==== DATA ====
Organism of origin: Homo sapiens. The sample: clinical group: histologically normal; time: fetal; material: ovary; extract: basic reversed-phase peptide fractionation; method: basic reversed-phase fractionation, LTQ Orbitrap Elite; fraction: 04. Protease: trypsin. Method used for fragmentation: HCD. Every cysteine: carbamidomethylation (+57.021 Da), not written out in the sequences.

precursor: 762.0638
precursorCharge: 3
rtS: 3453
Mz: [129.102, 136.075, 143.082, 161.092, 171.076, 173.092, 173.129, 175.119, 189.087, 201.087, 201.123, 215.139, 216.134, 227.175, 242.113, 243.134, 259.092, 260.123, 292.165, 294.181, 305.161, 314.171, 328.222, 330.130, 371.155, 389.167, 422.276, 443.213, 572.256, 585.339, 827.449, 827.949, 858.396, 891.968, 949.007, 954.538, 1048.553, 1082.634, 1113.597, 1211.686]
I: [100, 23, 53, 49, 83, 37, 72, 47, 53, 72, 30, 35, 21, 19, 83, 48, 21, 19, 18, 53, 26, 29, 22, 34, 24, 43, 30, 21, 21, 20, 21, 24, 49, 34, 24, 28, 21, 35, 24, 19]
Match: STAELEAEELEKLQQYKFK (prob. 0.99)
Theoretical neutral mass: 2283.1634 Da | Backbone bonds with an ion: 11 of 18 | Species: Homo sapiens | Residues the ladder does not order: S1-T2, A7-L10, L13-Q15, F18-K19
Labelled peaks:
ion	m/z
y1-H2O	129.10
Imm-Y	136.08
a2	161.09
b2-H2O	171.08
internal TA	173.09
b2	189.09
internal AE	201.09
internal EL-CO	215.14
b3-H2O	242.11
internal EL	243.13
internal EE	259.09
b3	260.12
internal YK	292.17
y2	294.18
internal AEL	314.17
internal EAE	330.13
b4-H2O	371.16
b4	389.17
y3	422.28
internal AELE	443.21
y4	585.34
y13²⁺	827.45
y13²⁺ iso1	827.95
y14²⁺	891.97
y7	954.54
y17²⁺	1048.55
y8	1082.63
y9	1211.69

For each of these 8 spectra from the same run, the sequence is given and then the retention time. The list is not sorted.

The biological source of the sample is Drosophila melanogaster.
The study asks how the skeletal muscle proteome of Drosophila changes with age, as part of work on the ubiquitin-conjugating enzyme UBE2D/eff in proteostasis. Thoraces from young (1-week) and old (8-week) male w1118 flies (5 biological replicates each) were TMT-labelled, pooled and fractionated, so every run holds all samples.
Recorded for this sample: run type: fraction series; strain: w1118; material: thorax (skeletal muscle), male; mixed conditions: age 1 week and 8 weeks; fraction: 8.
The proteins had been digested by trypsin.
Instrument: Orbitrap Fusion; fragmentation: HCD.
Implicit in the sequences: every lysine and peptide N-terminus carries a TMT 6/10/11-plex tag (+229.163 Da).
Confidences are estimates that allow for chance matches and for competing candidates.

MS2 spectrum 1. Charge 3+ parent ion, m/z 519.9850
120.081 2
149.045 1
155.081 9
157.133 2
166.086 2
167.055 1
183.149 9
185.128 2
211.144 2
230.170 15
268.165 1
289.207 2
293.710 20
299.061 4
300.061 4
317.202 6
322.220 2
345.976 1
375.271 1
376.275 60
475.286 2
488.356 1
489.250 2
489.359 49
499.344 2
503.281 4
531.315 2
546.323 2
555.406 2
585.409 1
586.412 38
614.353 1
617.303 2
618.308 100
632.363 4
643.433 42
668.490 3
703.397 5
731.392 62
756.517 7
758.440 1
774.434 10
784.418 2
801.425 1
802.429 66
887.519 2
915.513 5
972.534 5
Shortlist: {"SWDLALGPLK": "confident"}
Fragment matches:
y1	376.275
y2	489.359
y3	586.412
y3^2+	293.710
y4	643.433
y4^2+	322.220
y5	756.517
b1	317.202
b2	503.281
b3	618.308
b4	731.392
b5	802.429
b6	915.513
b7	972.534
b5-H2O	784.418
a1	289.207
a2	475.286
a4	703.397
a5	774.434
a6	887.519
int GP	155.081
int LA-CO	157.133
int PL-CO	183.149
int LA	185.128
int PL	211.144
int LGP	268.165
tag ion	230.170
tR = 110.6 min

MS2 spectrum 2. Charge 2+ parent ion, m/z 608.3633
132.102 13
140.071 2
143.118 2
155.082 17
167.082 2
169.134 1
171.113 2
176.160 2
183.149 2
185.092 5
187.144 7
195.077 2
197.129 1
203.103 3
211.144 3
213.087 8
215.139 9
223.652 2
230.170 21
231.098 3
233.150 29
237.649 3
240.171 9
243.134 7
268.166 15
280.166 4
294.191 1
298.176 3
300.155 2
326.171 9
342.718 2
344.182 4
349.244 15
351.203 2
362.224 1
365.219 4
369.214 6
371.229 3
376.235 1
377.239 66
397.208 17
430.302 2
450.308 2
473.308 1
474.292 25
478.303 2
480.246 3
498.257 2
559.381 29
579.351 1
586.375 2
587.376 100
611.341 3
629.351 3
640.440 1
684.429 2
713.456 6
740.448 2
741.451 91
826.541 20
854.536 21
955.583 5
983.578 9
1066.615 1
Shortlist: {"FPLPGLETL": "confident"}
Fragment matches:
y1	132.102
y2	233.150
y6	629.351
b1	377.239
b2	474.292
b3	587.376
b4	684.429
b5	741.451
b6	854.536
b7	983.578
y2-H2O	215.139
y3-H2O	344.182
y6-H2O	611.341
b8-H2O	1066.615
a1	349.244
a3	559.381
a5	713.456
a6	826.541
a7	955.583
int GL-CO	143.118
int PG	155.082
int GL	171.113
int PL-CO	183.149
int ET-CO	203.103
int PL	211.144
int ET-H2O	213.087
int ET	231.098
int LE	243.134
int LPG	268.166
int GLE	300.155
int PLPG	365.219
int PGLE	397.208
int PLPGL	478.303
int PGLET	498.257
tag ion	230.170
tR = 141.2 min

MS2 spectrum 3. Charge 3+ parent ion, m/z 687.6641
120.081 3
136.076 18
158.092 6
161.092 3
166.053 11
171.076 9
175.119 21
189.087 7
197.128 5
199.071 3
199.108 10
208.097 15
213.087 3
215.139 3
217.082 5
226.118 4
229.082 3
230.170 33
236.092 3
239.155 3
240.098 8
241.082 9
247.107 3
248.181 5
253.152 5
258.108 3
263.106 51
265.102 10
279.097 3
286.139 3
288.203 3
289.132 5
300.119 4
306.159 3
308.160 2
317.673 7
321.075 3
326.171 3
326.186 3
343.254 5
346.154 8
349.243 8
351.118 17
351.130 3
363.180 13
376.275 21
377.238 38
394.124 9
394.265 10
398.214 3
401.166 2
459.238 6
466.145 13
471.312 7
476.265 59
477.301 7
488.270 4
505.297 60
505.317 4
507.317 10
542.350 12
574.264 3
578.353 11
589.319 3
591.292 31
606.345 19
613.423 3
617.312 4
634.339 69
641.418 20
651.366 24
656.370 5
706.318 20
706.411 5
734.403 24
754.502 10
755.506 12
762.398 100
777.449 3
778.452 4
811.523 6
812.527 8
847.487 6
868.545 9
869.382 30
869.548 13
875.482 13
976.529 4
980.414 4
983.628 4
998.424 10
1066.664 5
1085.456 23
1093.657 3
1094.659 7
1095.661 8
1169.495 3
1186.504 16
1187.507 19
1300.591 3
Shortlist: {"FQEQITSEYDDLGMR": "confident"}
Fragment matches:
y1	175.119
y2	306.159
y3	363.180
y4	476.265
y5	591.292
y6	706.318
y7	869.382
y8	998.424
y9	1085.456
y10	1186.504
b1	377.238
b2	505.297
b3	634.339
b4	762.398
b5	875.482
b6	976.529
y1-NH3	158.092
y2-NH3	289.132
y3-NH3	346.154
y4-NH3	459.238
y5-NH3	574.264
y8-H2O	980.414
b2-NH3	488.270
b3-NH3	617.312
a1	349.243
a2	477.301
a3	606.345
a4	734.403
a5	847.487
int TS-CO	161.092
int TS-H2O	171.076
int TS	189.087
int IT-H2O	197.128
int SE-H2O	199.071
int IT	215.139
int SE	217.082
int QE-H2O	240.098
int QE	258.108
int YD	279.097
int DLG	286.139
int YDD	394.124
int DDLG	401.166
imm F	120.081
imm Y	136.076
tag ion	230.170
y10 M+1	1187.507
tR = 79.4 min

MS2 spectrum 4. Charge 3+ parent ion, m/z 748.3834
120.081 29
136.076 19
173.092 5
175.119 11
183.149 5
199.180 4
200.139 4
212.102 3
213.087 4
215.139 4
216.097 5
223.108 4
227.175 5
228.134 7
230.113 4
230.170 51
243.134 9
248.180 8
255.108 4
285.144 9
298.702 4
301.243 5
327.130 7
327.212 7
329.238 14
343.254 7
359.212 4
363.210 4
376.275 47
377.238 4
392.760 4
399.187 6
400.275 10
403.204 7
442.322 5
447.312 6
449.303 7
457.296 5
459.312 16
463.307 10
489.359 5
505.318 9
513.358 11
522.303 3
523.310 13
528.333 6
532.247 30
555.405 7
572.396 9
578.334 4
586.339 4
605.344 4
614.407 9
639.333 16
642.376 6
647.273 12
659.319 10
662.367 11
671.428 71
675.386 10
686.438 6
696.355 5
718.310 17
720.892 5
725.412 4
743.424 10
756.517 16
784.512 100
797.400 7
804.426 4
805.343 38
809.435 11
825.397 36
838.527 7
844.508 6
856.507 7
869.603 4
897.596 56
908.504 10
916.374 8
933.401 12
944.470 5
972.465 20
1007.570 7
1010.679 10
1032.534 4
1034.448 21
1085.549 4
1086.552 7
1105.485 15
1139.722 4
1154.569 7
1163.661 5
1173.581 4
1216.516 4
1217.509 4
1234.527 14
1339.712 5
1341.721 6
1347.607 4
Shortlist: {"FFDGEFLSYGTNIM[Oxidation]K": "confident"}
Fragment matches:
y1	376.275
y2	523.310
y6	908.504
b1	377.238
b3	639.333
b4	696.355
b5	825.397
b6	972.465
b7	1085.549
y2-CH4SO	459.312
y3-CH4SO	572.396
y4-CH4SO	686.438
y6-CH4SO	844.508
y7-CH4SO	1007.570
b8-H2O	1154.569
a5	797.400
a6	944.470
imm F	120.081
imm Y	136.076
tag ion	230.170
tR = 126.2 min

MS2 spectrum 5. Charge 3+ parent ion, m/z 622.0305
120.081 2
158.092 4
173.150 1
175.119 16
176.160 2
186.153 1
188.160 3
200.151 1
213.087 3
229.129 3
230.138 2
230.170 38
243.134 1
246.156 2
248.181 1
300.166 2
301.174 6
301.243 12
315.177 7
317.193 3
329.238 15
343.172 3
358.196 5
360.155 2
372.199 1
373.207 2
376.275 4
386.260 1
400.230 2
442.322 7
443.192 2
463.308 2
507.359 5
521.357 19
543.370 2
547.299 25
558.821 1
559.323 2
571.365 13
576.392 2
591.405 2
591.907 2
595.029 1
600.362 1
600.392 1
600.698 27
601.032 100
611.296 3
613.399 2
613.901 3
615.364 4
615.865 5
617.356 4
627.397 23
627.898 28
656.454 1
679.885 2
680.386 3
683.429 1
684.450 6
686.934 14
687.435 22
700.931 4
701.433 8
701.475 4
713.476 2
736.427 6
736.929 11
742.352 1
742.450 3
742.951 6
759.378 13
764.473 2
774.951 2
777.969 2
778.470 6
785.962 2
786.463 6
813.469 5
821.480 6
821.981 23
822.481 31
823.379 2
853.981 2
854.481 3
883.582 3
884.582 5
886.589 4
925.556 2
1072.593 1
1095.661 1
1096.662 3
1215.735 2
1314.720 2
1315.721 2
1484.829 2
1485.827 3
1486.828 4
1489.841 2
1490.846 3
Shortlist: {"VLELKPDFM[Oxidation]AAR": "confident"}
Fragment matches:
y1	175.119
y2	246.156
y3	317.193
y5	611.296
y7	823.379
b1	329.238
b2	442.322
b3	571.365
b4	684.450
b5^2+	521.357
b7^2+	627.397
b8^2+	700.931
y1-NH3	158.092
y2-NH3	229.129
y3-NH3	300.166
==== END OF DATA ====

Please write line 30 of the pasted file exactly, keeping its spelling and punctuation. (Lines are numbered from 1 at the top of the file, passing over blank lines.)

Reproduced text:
internal AELE	443.21